At Madeira I was joined (January 8, 1882) by Captain Cameron, R.N., C.B., &c. Our object was to explore the so-called Kong Mountains, which of late years have become _quasi_-mythical. He came out admirably equipped; nor was I less prepared. But inevitable business had delayed us both, and we landed on the Gold Coast at the end of January instead of early October. The hot-dry season had set in with a heat and a drought unknown for years; the climate was exceptionally trying, and all experts predicted early and violent rains. Finally, we found so much to do upon the Ancobra River that we had no time for exploration. Geography is good, but Gold is better.
In this joint book my energetic and hard-working friend and fellow-traveller has described the five working mines which I was unable to visit. He has also made an excellent route-survey of the country, corrected by many and careful astronomical observations. It is curious to compare his work with the sketches of previous observers, Jeekel, Wyatt, Bonnat, and Dahse. To my companion's industry also are mainly due our collections of natural history.
We are answerable only for our own, not for each other's statements. As regards my part, I have described the Gold-land as minutely as possible, despite the many and obvious disadvantages of the 'photographic style.' Indeed, we travellers often find ourselves in a serious dilemma. If we do not draw our landscapes somewhat in pre-Raphaelite fashion, they do not impress the reader; if we do, critics tell us that they are wearisome _longueurs,_ and that the half would be better than the whole. The latter alternative must often be risked, especially in writing about a country where many at home have friends and relatives. Of course they desire to have as much detail about it as possible; hence the reader will probably pardon my 'curiosity.'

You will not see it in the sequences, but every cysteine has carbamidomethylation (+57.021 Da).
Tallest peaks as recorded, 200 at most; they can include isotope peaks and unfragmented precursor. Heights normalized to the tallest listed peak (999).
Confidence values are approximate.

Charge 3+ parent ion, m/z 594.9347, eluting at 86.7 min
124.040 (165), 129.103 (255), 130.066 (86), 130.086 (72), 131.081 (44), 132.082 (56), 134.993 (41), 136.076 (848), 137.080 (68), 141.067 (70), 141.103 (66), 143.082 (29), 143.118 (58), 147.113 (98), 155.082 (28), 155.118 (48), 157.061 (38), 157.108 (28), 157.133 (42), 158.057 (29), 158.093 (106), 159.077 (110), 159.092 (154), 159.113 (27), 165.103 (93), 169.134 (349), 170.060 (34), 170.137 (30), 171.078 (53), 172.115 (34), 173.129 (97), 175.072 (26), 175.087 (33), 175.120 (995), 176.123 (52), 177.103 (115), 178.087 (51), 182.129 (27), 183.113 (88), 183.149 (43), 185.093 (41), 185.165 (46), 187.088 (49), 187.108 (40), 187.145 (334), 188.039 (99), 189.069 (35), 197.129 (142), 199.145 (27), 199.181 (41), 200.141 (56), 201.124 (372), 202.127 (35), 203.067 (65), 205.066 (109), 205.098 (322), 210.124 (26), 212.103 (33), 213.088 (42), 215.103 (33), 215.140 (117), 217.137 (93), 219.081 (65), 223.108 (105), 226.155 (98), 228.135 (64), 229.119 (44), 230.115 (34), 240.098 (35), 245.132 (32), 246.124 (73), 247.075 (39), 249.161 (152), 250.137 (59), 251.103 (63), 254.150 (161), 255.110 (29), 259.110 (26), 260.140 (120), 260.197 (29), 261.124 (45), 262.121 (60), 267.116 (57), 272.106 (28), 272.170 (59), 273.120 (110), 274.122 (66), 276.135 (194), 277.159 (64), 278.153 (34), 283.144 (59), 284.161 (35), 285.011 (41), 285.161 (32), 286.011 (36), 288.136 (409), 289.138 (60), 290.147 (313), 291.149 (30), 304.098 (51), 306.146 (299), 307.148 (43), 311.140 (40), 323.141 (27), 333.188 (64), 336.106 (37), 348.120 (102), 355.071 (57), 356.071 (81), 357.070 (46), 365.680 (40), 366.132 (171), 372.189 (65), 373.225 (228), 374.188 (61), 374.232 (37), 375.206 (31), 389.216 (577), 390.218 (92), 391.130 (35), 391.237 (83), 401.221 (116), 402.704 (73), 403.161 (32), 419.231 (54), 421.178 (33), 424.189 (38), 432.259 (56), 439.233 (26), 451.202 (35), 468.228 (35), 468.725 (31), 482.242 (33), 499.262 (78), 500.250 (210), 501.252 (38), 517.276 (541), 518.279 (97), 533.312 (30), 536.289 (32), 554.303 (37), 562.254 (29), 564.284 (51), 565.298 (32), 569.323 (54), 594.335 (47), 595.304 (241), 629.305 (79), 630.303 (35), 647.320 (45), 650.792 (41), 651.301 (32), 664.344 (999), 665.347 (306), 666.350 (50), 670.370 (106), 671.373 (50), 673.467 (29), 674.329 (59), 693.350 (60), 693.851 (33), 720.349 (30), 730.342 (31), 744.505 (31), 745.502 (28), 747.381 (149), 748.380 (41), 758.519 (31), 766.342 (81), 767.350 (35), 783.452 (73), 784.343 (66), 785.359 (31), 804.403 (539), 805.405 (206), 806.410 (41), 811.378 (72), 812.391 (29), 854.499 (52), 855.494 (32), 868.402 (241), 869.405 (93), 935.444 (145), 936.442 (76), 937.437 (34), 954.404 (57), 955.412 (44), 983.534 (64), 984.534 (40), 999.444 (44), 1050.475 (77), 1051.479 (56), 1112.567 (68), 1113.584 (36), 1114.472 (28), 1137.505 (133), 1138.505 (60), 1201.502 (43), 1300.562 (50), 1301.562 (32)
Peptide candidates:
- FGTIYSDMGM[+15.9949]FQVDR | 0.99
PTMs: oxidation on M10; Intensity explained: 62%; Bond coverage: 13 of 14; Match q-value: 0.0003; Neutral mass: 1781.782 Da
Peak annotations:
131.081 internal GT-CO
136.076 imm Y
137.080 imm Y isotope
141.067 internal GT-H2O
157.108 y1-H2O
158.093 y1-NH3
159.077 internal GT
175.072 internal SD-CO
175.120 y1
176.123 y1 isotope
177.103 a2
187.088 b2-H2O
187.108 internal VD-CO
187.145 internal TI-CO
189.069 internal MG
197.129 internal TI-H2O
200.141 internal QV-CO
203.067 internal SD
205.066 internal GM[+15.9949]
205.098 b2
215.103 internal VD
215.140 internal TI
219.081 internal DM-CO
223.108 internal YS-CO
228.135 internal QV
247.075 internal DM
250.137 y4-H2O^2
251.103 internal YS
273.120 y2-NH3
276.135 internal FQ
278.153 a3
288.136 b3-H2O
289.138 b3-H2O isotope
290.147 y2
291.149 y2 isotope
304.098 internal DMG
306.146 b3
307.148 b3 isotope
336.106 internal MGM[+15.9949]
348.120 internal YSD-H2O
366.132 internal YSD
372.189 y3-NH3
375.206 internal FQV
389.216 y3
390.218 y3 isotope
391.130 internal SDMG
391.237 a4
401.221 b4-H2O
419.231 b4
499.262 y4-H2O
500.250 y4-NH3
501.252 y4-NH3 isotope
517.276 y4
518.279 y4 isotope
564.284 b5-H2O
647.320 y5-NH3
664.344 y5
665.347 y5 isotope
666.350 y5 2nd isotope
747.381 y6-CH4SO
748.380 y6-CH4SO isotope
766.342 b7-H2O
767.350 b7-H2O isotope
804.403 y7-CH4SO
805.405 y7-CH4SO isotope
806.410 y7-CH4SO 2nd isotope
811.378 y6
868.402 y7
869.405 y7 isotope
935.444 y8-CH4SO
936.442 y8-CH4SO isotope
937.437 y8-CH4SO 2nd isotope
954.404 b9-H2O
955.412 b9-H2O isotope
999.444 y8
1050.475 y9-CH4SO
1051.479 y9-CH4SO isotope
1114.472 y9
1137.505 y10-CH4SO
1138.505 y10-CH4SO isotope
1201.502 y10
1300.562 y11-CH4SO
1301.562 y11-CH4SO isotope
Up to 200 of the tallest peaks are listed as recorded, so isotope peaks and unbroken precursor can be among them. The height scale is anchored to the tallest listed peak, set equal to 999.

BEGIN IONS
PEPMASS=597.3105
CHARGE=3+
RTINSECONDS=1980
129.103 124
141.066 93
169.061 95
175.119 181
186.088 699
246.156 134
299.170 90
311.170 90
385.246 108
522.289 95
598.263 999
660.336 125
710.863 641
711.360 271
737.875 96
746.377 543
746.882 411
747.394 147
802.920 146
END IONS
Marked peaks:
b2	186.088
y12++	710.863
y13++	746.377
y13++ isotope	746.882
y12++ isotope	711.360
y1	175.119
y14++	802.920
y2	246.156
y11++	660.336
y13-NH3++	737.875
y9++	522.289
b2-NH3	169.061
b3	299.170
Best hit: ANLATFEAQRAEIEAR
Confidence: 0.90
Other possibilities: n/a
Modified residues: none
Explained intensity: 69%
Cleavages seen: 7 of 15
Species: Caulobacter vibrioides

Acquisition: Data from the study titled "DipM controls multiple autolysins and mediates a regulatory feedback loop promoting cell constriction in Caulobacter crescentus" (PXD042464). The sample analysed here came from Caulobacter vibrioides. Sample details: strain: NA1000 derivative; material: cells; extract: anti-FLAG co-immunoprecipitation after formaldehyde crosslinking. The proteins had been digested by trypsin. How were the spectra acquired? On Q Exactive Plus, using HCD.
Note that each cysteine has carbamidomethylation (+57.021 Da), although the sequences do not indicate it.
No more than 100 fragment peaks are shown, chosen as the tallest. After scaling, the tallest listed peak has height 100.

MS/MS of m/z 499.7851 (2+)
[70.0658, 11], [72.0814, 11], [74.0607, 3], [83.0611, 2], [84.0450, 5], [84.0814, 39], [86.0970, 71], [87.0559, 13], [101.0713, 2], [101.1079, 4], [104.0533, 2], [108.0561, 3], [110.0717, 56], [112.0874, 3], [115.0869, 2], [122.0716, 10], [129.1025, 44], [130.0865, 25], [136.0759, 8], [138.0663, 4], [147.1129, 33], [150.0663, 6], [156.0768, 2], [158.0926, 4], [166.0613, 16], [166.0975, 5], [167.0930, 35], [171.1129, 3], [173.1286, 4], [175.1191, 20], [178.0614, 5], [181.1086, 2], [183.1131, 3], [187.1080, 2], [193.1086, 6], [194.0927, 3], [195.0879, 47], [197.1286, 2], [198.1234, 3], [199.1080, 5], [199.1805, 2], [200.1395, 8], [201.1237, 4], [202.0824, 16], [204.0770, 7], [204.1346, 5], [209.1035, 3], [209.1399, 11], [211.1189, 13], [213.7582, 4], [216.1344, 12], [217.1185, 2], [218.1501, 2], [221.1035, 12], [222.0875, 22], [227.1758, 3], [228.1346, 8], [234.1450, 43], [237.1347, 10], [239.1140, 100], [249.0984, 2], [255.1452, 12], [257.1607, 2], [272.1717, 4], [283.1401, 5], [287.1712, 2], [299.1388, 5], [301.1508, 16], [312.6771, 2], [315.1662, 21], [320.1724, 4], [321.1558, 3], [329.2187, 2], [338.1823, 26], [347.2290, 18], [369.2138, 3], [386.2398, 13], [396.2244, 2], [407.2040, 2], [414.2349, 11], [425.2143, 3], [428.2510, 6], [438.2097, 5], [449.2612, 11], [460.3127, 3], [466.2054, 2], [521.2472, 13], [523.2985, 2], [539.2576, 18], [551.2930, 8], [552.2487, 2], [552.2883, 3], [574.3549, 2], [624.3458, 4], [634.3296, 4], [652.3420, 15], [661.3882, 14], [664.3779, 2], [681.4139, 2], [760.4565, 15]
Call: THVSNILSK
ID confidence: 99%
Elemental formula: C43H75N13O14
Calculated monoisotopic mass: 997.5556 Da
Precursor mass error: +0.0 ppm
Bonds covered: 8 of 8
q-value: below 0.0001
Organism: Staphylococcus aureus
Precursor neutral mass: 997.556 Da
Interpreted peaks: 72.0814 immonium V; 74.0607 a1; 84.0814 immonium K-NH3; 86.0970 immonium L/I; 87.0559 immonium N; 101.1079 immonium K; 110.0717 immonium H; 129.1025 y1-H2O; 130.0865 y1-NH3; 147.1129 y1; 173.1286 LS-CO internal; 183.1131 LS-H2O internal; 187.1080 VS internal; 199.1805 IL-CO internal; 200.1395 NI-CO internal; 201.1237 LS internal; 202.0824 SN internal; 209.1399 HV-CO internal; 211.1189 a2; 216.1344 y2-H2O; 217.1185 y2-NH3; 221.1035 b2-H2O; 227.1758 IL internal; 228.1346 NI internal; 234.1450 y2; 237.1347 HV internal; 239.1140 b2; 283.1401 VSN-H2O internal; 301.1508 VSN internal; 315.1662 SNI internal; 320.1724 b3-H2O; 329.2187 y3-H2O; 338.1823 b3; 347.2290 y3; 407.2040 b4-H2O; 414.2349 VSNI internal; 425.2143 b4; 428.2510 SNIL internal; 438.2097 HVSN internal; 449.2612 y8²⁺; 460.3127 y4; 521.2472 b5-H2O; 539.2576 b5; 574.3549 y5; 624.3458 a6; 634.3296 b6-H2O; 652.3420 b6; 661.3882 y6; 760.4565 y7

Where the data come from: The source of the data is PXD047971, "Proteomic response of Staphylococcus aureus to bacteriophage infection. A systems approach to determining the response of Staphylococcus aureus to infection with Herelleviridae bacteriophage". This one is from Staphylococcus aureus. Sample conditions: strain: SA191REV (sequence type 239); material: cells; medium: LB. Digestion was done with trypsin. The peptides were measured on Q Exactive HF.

The Appendix discusses at some length the various objections made to the Gold Coast mines by the public, which suffers equally from the 'bull' and the 'bear' and from the wild rumours set afloat by those not interested in the speculation. I first dispose of the dangers menaced by Ashanti invasions. The second number notices the threatened labour-famine, and shows how immigration of Chinese, of coolies, and of Zanzibar-men will, when wanted, supply not only the Gold Coast, but also the whole of our unhappy West African stations, miscalled colonies, which are now starving for lack of hands. The third briefly sketches the history of the Gold-trade in the north-western section of the Dark Continent, discusses the position and the connections of the auriferous Kong Mountains, and suggests the easiest system of 'getting' the precious metal. This is by shallow working, by washing, and by the 'hydraulicking' which I had studied in California. The earlier miners have, it is believed, begun at the wrong end with deep workings, shafts, and tunnels; with quartz-crushers, stamps, and heavy and expensive machinery, when flumes and force-pumps would have cost less and brought more. Our observations and deductions, drawn from a section of coast, will apply if true, as I believe they are, to the whole region between the Assini and the Volta Rivers.
I went to the Gold Coast with small expectations. I found the Wásá (Wassaw) country, Ancobra section, far richer than the most glowing descriptions had represented it. Gold and other metals are there in abundance, and there are good signs of diamond, ruby, and sapphire.
Remains to be seen if England has still honesty and public spirit enough to work this old-new California as it should be worked. I will answer for its success if the workers will avoid over-exclusiveness, undue jealousy and rivalry, stockjobbing, and the rings of 'guinea-pigs' and 'guinea-worms.'
RICHARD F. BURTON.